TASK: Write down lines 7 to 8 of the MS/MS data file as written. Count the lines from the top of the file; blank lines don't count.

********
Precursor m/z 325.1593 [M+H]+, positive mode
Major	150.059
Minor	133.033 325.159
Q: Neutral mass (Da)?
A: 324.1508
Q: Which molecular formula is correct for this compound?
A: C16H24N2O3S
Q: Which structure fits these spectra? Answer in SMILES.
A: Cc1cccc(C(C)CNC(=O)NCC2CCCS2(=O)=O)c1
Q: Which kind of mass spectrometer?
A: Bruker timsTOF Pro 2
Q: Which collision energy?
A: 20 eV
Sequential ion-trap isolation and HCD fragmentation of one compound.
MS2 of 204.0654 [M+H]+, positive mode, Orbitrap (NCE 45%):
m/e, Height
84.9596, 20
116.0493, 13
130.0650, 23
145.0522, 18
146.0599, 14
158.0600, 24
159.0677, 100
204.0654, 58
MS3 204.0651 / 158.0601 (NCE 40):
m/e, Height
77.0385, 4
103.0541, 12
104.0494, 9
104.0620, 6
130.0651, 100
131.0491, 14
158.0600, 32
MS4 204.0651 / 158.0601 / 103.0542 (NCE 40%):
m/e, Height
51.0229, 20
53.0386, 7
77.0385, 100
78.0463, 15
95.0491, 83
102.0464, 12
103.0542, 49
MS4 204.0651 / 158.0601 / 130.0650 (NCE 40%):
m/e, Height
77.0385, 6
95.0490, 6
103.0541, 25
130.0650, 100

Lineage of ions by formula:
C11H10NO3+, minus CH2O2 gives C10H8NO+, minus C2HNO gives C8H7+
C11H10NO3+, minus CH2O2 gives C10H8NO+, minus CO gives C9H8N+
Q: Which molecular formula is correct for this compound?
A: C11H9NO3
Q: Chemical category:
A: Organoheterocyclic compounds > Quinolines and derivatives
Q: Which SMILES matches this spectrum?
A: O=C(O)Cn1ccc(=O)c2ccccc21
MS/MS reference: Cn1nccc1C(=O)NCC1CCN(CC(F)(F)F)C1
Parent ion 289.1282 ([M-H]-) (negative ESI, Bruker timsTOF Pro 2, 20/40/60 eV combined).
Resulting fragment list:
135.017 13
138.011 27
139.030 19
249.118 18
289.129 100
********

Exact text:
A: C16H24N2O3S
Q: Which structure fits these spectra? Answer in SMILES.